What are other signs of feeling threatened?
Cats can react in different ways when their sense of security is compromised. A lot depends on the environment in which they were raised, their experiences, and their personality. Some animals tend to attack right away, not giving the opponent much time to react. The others adopt a defensive attitude, treating the attack as their last resort.
Aside from hissing, the cat may gnarl when feeling unsafe. When facing the potential threat, its body bends in an arch, and its hair lifts – also on the tail. All these elements contribute to the warning posture. They are supposed to make the cat look bigger, which should discourage an enemy.
Can the hissing be a sign of behavioral problems?
If you notice your pet hissing every time it comes into contact with another cat, it may be a sign of behavioral issues. In this case, consider visiting both a veterinarian and a behaviorist to get as much information as you can.
Some cats have difficulties when it comes to interactions – particularly in the case they were raised alone. Most problems originate in their territorial nature, typical for the feline animals. When sharing the space, the cats have to set up the territorial boundaries – and the conflicts are a natural consequence of this process. Many factors may spark them – from the clash of personalities to jealousy. Sometimes, the animal doesn’t have enough time to get used to the new companion and reacts with fear and aggression. That happens particularly often in small flats or houses, where the cats cannot get to know each other slowly while maintaining distance.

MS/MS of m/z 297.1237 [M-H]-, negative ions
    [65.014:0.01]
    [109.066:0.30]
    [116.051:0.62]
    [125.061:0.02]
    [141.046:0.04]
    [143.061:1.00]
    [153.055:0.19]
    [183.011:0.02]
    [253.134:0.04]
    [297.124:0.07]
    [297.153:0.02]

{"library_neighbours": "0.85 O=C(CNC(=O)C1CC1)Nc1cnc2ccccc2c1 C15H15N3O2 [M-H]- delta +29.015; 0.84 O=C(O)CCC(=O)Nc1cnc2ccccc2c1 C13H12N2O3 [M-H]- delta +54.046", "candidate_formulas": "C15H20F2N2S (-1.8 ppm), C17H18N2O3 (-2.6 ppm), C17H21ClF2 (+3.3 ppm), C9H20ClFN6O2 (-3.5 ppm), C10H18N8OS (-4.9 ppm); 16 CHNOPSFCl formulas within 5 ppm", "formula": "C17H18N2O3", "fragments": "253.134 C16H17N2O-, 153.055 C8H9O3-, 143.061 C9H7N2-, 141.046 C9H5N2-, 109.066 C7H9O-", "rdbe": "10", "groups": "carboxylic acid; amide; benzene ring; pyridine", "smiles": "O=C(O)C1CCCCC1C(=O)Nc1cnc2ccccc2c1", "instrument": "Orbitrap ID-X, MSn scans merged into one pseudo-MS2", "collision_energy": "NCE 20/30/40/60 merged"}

That’s why introducing a new cat should be well-planned. There is no point to hurry up with this process – it will do more harm than good. The cats should have their own corners with a separate litter box and bowls for food and water. Avoid making the new furry friends share the space and accessories – at least at the beginning. This way, they’ll have an opportunity to exchange smells and get familiar with each other in a controlled manner.
Stress and hissing – what’s the connection?
The cat’s defensive attitude may root in chronic stress. When the animal is under its influence, you may observe other symptoms simultaneously. The most common ones include hiding, marking the territory, and washing the hair too often. Some cats have self-harming tendencies when facing intense stress, too.
The chronic stress can have a severe influence on the pet’s health. That’s why you should not underestimate the problem and work on it with specialists from the veterinary clinic. Identifying the source of stress and removing it may solve the hissing issue and others related.
As you can see, reasons why cats hiss may vary. Hissing from time to time is nothing unusual, but if it repeats too often, make sure to consult your pet’s behavior with a specialist.
- Understanding Cat Language: Why Do Cats Meow?
- We All Have Jealous Behaviors Sometimes. Do Cats Get Jealous? The Truth About Feline Envy. Jealousy Behavior in Kitties
- Do Cats Know Their Names? Let’s See What Science Says About That
- Do Cats Cry? All About Meowing And Kitty’s Tears
- Do Dogs Like Music? What Kinds of Music Do Dogs Enjoy? The Science Behind Animals Listening to Music
- Why Is My Cat Meowing So Much?
- Cute cat names for your adorable kitty – male cat and female cat names
- Why Do Cats Purr? Check the Reasons Behind this Characteristic Behavior